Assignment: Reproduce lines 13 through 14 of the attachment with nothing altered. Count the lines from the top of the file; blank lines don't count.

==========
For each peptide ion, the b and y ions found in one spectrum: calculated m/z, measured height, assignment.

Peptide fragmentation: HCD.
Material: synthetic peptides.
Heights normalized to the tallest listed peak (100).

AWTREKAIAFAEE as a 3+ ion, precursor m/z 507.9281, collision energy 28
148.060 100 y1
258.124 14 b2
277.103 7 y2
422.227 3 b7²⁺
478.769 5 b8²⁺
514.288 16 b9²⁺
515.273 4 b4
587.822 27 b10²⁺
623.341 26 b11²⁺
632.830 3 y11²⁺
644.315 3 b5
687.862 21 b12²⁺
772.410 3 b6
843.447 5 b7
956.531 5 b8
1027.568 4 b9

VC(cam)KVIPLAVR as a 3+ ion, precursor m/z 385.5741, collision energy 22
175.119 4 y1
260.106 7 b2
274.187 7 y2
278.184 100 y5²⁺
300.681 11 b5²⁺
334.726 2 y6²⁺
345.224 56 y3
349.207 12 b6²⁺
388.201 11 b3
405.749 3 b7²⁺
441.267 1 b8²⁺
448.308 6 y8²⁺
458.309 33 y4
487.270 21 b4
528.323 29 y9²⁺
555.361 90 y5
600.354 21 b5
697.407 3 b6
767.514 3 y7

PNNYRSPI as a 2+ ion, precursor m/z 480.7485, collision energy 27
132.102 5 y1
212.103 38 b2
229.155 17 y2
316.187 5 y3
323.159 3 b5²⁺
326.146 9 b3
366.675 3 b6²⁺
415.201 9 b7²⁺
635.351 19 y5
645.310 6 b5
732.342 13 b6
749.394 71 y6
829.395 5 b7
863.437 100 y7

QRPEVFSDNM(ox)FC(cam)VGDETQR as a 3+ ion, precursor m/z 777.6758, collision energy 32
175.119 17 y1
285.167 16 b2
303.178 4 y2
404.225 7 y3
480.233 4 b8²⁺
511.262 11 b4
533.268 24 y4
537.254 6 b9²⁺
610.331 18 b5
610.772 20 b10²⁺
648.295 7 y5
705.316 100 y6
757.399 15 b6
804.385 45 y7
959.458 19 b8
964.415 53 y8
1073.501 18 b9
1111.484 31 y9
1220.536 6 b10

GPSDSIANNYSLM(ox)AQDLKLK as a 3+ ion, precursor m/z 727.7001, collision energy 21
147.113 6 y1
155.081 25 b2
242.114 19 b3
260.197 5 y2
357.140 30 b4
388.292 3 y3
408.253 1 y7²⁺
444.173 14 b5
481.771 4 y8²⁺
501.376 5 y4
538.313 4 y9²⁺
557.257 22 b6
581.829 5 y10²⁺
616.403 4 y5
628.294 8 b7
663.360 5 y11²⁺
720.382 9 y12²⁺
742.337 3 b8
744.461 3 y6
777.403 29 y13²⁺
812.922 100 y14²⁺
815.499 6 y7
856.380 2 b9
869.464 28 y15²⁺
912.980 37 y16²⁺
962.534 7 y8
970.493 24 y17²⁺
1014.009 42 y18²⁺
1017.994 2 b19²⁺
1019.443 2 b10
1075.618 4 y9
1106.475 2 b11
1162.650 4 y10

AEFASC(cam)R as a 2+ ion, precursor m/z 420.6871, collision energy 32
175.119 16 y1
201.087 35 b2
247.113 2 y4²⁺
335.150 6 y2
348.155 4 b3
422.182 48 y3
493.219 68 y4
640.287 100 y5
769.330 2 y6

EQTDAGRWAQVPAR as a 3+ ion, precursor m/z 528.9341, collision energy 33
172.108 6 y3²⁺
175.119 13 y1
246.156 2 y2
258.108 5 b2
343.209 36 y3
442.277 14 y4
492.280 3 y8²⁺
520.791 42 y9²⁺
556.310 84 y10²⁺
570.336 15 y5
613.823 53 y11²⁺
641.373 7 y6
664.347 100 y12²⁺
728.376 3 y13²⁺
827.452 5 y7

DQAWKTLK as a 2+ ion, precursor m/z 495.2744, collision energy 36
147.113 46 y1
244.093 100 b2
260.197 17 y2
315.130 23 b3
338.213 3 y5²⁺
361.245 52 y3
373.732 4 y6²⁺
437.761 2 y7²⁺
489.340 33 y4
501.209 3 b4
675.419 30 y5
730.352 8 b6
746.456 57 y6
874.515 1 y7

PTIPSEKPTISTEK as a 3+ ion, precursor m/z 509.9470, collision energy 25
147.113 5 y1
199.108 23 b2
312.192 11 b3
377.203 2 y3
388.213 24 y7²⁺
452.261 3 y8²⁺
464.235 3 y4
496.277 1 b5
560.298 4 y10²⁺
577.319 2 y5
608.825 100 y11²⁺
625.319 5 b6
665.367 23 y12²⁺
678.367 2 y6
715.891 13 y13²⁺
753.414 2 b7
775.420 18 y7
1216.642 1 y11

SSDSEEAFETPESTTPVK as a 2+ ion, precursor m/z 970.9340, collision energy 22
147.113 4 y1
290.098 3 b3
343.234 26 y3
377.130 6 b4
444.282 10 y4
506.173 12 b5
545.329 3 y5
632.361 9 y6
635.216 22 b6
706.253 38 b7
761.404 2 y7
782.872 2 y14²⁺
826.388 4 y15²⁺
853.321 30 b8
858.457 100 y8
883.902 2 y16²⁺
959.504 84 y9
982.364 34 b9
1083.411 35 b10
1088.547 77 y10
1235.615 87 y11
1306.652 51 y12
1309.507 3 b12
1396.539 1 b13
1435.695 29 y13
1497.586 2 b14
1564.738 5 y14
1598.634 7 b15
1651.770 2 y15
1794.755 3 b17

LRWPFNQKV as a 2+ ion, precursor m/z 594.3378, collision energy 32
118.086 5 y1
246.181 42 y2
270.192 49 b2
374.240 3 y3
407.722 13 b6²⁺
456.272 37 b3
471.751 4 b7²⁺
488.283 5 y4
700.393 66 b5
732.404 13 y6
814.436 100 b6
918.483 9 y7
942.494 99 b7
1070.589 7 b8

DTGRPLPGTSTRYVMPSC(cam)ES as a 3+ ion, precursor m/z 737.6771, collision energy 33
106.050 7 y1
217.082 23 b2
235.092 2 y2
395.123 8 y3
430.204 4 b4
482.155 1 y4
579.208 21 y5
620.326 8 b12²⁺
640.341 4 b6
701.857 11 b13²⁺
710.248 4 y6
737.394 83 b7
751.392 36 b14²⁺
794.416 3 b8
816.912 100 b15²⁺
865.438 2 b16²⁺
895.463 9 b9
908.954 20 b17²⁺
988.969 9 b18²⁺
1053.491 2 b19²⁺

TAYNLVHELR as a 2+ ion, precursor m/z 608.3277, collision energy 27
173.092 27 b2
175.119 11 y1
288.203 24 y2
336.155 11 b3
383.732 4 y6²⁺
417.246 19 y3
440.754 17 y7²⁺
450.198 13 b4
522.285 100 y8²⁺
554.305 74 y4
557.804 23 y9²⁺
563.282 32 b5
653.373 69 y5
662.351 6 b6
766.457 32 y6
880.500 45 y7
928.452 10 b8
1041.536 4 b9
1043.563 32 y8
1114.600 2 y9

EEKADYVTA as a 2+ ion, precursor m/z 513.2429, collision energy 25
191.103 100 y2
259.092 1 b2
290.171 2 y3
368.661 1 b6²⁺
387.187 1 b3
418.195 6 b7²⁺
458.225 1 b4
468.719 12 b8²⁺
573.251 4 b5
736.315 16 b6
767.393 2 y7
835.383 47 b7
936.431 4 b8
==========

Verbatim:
587.822 27 b10²⁺
623.341 26 b11²⁺